Saturday, March 14, 2009

These Window Washers are nuts

I came out of the Canary Wharf Tube station, at the usually indecent time of 6:45 AM.


For  some reason, looked up to notice what looked like a toothpick poking out on top of the building.


I tried to zoom in but was perhaps asking for too much from my dinky little phone camera. And then it became clear, its a window washer unit which has swung out from its normal resting place. Presumably one is being used to wash and clean the windows. This totally freaked me out.


Can you imagine being so high up on the air and cleaning the windows? Gives you the heeby jeebies.


There’s another one in the distance, I am sure it would be very difficult to clean these sky scrapers, but strangely enough, the windows are pretty clean, not dust streaked or anything. Mind you, given that London is generally drenched with rain most of the time and the weather outside is cloudy and grey, not much chance of watching the windows, is there?


here’s another building, I wondered how one would clean the corners, must be tough to navigate the rounded corners, no?


In the far building on the right, the still under construction KPMG building, one can see another window washer unit arm.


There is the main canary wharf tower. Its window washer unit was also poking out, but I suppose its hidden behind the twigs.


Here is another shot, but it got blurred, but still, if you have lots of faith, you can just about make out a blurred image of the window washer unit right at the top right of the picture.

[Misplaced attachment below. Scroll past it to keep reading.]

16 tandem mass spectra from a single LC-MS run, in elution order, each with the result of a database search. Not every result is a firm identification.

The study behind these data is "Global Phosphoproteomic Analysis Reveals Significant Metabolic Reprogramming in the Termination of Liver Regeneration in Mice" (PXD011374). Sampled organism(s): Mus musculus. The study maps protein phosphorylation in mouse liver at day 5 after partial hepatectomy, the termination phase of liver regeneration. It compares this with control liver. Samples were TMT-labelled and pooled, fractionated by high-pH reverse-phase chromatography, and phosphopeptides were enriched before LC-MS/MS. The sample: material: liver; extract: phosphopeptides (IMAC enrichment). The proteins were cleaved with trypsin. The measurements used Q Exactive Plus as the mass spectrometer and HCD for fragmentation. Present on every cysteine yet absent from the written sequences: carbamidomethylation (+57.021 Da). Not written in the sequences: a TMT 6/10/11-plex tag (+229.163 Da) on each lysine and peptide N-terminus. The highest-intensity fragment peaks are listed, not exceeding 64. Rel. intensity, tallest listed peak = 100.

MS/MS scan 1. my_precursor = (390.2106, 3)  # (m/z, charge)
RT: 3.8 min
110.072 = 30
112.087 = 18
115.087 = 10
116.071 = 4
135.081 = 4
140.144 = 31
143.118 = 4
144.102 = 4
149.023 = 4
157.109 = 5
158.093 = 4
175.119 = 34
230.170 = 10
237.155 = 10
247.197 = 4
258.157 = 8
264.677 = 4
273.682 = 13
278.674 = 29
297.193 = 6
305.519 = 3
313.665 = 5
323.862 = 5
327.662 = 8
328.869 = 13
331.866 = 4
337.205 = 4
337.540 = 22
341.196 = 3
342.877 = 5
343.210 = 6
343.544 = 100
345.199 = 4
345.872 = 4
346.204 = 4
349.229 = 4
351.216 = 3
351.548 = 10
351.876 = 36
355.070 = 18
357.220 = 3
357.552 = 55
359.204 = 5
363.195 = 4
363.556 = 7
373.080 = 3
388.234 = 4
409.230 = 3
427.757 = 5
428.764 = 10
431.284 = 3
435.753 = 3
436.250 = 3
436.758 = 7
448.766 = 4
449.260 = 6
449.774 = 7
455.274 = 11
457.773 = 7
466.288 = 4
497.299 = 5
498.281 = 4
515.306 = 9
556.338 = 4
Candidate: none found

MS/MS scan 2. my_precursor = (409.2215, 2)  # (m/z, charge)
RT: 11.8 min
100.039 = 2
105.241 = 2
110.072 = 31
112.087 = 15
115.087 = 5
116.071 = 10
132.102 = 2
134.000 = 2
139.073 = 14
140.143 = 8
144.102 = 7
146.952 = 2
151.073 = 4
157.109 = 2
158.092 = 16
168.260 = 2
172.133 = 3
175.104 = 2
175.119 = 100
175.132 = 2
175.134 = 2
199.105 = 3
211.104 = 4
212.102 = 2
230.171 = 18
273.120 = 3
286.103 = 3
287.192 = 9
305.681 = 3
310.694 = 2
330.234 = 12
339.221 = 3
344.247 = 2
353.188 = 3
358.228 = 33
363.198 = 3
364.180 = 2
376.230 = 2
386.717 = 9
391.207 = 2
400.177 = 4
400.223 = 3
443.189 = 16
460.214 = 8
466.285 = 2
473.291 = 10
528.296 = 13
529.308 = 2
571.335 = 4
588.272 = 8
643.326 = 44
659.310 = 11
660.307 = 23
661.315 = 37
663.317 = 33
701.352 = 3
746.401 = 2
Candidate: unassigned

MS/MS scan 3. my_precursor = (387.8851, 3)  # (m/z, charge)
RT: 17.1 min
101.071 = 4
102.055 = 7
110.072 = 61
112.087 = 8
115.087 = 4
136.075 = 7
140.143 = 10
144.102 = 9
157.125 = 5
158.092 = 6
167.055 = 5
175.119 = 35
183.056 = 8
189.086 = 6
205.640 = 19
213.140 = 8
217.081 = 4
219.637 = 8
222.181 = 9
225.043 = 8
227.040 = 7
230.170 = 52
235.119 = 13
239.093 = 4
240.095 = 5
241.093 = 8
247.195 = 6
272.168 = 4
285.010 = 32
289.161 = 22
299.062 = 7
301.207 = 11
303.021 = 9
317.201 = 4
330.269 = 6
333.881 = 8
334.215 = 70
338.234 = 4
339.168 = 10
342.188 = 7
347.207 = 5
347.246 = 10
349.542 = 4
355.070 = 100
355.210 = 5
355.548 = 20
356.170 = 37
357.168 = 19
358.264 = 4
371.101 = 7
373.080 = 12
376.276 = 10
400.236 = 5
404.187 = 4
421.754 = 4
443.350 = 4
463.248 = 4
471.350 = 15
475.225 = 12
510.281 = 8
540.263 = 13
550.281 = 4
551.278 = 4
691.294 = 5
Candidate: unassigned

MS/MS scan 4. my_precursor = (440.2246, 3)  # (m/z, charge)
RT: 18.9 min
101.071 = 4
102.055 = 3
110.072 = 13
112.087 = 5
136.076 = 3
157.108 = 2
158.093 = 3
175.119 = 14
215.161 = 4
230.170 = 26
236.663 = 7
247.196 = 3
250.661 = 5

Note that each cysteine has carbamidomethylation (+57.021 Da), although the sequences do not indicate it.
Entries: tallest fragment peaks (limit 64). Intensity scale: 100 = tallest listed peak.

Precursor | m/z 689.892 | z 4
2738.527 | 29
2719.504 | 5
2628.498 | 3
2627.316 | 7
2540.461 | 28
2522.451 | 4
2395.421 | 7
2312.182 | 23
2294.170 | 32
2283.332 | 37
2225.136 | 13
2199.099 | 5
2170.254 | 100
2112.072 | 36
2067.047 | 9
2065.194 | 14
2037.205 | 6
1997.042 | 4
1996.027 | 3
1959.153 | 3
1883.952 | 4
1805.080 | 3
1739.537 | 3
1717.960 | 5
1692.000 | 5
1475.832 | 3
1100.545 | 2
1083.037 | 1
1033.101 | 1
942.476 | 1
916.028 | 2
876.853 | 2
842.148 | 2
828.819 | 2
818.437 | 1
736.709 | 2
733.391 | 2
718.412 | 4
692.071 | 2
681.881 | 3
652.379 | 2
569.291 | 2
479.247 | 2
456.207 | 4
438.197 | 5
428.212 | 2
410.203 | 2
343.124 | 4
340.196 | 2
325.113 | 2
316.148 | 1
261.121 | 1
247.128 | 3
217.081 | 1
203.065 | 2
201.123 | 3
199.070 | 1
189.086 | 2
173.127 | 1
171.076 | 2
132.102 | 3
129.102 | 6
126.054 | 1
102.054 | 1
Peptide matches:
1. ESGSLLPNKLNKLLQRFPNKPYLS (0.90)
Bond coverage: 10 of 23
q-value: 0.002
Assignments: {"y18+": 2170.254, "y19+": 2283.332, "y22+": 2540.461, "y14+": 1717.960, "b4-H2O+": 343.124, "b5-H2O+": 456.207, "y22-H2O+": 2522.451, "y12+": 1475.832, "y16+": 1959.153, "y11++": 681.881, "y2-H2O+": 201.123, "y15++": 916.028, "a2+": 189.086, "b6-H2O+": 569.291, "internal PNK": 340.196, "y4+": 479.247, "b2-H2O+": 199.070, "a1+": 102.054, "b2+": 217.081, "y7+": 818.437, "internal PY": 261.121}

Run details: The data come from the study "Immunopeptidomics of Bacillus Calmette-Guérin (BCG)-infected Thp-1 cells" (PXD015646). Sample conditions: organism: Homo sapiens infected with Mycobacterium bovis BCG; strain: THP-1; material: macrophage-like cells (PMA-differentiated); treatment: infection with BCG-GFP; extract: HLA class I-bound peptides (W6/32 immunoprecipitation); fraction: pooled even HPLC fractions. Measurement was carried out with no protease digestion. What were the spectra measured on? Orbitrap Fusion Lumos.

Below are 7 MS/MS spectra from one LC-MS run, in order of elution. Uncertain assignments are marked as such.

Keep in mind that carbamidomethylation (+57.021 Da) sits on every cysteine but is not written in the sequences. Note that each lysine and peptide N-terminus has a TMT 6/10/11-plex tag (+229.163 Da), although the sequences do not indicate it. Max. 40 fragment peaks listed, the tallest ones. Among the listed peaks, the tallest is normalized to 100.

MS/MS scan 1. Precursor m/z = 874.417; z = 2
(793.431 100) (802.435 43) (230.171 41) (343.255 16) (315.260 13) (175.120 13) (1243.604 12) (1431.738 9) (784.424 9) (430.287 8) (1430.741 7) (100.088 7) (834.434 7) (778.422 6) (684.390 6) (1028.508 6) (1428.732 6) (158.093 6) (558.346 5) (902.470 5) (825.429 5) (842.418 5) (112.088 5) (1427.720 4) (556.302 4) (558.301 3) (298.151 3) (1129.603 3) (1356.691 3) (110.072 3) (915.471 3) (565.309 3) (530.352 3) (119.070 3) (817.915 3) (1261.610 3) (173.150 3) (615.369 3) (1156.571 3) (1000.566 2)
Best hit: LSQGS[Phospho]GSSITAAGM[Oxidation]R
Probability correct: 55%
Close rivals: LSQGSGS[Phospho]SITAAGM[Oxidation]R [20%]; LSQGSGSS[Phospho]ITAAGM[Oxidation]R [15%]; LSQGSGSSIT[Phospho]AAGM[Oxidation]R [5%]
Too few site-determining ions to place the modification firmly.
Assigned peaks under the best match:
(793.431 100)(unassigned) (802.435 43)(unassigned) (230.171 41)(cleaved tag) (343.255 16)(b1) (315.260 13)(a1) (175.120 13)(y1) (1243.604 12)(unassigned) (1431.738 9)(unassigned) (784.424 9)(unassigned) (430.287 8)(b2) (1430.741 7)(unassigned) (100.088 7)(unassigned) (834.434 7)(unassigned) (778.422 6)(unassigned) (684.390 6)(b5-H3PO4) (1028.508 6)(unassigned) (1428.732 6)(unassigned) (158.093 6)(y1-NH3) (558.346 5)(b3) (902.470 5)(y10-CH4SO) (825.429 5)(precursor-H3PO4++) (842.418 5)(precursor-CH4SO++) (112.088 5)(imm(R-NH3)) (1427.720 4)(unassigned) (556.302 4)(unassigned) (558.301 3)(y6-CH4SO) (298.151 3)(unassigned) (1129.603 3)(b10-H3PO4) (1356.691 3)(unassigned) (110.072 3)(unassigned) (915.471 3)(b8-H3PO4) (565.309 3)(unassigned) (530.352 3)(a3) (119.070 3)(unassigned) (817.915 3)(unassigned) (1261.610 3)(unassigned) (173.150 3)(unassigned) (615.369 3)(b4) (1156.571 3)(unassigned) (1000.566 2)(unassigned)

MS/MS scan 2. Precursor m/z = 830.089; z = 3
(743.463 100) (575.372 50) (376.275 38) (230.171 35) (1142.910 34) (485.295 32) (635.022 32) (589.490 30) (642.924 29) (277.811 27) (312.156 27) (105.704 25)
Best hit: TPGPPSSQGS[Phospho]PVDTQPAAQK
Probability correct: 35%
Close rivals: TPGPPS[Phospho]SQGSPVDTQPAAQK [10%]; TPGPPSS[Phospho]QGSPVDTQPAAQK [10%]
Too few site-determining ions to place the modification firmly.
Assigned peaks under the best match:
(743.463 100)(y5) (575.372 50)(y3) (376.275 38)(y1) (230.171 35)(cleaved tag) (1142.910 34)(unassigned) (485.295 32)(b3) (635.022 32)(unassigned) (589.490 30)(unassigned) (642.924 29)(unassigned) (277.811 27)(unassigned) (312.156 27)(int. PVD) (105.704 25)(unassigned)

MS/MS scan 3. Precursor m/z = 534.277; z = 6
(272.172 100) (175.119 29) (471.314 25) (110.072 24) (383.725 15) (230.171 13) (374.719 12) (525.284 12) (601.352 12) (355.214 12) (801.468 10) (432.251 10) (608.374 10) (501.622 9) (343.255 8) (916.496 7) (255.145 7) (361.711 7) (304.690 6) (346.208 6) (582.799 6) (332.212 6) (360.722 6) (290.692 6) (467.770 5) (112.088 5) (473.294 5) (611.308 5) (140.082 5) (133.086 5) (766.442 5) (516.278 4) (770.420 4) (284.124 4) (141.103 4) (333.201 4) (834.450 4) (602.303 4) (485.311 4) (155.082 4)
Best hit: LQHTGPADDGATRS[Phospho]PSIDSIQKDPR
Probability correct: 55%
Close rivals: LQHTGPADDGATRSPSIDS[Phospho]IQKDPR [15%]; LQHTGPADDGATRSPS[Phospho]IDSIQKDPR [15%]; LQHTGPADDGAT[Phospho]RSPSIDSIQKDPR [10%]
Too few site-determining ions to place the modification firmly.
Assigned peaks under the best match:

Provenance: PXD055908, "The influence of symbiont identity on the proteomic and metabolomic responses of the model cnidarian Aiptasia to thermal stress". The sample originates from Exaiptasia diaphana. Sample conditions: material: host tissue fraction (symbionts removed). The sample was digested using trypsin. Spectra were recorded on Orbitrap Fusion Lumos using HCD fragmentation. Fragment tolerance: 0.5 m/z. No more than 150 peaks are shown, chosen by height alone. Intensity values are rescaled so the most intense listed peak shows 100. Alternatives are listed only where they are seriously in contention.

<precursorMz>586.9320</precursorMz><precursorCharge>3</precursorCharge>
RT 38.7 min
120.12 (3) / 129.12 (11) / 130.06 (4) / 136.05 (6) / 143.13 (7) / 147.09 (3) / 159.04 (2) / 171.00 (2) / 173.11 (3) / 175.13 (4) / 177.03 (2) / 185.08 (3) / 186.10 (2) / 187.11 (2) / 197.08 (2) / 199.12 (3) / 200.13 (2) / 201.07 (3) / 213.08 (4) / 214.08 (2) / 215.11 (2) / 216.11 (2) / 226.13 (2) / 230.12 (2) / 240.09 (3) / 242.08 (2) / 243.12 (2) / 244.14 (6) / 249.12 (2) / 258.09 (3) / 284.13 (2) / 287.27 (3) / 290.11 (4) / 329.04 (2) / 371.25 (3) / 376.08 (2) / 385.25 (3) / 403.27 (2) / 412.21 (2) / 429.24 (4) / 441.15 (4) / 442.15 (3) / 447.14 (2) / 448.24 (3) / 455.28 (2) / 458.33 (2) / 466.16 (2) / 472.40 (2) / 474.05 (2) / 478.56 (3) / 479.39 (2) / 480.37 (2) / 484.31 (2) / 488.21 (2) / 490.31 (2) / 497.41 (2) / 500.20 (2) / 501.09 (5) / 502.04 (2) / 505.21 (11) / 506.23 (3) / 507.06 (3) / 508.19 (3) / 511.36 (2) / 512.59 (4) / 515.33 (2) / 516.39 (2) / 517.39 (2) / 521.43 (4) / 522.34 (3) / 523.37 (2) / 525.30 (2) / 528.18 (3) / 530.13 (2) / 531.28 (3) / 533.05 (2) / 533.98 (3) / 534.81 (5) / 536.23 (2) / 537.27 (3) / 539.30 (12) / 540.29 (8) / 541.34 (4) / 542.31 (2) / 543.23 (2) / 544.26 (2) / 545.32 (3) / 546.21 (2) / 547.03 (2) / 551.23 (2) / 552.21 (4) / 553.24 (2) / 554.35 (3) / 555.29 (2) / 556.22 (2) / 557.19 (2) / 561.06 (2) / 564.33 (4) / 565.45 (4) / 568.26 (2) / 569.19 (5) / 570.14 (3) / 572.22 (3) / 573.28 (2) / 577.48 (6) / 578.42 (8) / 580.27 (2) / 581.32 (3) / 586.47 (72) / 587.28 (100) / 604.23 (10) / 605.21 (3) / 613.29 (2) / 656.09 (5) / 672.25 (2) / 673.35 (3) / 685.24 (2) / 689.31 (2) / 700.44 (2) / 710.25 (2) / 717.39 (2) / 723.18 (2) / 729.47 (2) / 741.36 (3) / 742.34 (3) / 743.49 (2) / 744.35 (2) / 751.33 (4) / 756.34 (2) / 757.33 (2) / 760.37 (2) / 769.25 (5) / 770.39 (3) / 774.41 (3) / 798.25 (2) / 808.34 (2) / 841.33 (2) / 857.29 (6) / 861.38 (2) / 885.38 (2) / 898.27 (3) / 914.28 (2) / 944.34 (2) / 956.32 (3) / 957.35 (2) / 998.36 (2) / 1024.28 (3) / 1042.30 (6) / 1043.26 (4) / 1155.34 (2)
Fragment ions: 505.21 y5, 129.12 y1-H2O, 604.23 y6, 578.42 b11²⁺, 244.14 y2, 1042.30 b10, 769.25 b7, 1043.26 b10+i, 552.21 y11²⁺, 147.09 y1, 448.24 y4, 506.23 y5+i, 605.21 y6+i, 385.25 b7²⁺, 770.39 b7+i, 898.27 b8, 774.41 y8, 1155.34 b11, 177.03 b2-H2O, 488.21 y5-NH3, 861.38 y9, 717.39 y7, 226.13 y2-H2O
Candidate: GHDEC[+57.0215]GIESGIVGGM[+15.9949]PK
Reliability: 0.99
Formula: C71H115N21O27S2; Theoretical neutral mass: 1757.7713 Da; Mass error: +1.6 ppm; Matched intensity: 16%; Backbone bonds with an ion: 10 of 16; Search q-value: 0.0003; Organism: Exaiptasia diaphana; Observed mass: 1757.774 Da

Here’s the HSBC building. I work at one of the top floors.


And here’s the chaps actually cleaning the damn windows, 39 floors up. Scary or what? Can you see the chap just outside the window? with his left arm raised? The chaps just look so blasé about it all.

So what can you do? A half baked idea here. I quote:

This concept could only be applied to glass-faced buildings. Arrange a delivery system for copious amounts of water to be run down the glass panels of the structure on a regular basis (or more/less often, depending on the relative dustiness of the environment). This would wash grime and dust that has accumulated on the windows since the last purge. When the water reaches bottom, it would be collected in attractive water features, ready to be pumped to the top of the building when needed next.

Obvious practical jokes to be played on buildings fitted with this system would revolve around putting detergent into the water supply (thus guaranteeing a hilarious display of bubbles around the base of the skyscraper).

While there has been a film about the window cleaners, I am not sure how much fun it would be up there, with the howling wind, risk of accident and dangers inherent in this role. I suspect we will keep on needing these brave men and their squeegees to keep our windows clean.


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